Pruning Clematis

Is there a plant more confusing to prune than clematis? Not only are there numerous types but they are all pruned differently. Fortunately, there is a helpful resource and it is Linda Beutler's wonderful book "The Plant Lover's Guide to Clematis". I have referred to this book so many times that it is literally coming apart. In the book, the author lists all the cultivars (well, not all but close) and tells how to prune each one.

Our largest clematis are on the front gate arch and they were spectacular this year, blooming for a record amount of time (I am crediting the mild temperatures). On one side is 'Jackmanii Superba' and 'Madame Julia Correvon' is on the other.

In the photo above, 'Madame Julia Correvon' is on the right. It is not as strong a grower as 'Jackmanii Superba' but I expect it to catch up next year. After blooming, it is recommended that it be cut back half-way and you will have more blooms from autumn to frost.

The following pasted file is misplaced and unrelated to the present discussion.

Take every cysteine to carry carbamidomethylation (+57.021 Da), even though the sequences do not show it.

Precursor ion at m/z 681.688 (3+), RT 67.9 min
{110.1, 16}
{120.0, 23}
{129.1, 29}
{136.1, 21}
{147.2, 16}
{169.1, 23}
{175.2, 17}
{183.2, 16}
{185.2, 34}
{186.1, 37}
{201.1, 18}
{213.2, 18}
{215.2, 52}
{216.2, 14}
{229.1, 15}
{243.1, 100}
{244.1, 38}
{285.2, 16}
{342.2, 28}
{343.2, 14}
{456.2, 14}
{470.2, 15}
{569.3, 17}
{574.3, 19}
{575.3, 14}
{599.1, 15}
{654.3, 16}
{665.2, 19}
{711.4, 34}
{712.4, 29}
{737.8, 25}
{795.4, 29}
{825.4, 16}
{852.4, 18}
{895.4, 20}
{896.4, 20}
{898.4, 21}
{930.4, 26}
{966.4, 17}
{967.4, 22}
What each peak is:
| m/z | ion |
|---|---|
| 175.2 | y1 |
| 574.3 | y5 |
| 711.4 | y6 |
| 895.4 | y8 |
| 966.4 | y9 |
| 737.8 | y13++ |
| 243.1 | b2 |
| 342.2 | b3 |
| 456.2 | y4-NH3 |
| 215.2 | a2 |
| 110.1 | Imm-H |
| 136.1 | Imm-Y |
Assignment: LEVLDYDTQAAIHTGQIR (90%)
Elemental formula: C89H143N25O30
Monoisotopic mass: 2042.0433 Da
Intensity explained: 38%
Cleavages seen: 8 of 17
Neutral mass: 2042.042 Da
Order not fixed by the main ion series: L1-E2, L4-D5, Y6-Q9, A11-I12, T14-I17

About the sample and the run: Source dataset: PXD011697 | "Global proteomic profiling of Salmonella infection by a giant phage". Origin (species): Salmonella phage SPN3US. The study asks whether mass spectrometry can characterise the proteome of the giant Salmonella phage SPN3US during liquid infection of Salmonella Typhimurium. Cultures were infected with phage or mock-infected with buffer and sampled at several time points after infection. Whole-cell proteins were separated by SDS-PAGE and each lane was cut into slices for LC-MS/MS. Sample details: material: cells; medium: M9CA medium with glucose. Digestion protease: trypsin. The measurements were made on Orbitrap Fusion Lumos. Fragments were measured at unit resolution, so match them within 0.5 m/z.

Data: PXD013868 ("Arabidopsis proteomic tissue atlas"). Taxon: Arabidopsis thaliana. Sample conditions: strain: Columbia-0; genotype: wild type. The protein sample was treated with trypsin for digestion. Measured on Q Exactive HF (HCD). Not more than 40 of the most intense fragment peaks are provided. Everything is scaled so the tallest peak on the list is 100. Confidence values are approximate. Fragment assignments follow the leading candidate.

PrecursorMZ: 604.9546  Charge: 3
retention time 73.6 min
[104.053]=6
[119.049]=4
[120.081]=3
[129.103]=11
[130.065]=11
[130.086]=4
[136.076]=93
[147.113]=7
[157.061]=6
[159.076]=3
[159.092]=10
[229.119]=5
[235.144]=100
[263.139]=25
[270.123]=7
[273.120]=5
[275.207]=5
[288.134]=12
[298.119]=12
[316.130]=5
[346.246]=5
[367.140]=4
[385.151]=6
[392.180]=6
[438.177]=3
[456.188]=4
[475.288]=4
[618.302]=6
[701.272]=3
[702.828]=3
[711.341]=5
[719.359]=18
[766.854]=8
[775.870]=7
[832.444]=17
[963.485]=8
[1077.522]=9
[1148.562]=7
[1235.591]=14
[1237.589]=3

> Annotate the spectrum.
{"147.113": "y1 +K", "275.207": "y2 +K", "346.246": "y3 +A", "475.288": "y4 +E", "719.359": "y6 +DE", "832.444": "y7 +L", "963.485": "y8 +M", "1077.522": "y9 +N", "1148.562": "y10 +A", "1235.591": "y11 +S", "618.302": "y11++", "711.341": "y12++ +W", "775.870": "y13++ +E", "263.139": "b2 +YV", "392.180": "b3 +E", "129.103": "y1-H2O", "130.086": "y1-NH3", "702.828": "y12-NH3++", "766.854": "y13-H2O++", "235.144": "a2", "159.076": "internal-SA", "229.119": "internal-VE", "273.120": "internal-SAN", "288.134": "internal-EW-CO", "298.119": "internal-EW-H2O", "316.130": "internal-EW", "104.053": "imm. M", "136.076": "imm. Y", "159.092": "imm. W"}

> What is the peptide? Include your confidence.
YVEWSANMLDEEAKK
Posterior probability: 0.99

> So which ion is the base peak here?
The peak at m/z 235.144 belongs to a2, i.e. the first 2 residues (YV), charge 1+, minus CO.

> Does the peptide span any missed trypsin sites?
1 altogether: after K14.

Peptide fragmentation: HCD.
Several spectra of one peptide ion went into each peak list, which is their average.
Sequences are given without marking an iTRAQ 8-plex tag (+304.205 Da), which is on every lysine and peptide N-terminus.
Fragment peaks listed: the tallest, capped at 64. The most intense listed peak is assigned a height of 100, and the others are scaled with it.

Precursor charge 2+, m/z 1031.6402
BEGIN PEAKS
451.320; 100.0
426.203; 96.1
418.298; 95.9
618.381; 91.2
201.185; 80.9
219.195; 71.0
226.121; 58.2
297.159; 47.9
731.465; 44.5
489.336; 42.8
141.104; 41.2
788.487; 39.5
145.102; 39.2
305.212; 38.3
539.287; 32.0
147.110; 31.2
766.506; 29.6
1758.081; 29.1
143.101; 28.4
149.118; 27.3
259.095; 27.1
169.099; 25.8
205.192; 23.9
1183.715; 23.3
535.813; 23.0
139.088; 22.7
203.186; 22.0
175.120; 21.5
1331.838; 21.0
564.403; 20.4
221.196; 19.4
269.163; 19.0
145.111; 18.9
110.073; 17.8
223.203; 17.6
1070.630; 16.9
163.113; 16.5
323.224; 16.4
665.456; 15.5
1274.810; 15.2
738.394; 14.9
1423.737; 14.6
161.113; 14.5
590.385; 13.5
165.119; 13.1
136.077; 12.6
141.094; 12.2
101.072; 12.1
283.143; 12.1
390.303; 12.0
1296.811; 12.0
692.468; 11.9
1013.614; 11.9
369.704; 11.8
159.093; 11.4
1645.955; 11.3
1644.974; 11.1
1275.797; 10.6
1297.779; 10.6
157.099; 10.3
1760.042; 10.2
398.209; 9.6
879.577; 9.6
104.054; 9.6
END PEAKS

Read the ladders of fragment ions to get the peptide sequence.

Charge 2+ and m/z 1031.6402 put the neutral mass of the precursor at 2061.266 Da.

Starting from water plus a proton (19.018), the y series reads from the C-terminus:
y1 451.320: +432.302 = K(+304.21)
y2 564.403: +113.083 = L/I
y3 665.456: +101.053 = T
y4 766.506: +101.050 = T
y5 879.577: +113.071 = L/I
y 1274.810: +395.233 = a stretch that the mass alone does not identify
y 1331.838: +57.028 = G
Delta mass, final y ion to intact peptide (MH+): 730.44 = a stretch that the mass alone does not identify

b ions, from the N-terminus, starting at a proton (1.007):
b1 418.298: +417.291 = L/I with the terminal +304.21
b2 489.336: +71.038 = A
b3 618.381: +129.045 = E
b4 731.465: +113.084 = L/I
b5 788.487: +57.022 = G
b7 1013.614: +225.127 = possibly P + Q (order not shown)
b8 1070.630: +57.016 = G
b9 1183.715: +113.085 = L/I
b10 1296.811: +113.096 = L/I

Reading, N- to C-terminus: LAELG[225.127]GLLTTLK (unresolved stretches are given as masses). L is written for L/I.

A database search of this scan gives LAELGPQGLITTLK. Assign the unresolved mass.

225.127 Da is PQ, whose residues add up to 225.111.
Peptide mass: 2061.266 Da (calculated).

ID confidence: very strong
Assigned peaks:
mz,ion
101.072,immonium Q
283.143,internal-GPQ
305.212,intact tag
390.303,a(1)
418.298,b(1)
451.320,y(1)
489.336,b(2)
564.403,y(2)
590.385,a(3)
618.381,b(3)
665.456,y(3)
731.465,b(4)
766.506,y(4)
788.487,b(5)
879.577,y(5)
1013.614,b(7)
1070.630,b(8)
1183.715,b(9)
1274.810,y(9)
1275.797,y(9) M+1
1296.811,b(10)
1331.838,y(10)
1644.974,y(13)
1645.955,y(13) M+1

Of the two, 'Jackmanii Superba' seems to be the most vigorous grower. In the book, 'Jackmannii' is listed and the instructions say to just cut it back in late winter or early spring. No mention is made of cutting it back half-way after bloom, so I just cut off the spent blooms.

The end result is a much neater archway. I fertilized with Jack's Blossom Booster and await more blooms later in the season!

Text and photos by Phillip Oliver, Dirt Therapy


  1. My Jack was cut back during winter and it didn't bloom as profusely as it usually does. However we are in a slight drought so that probably affected it. I am with you regarding know when and how to trim clematis. I might have to invest in this book.


Post a Comment

Popular Posts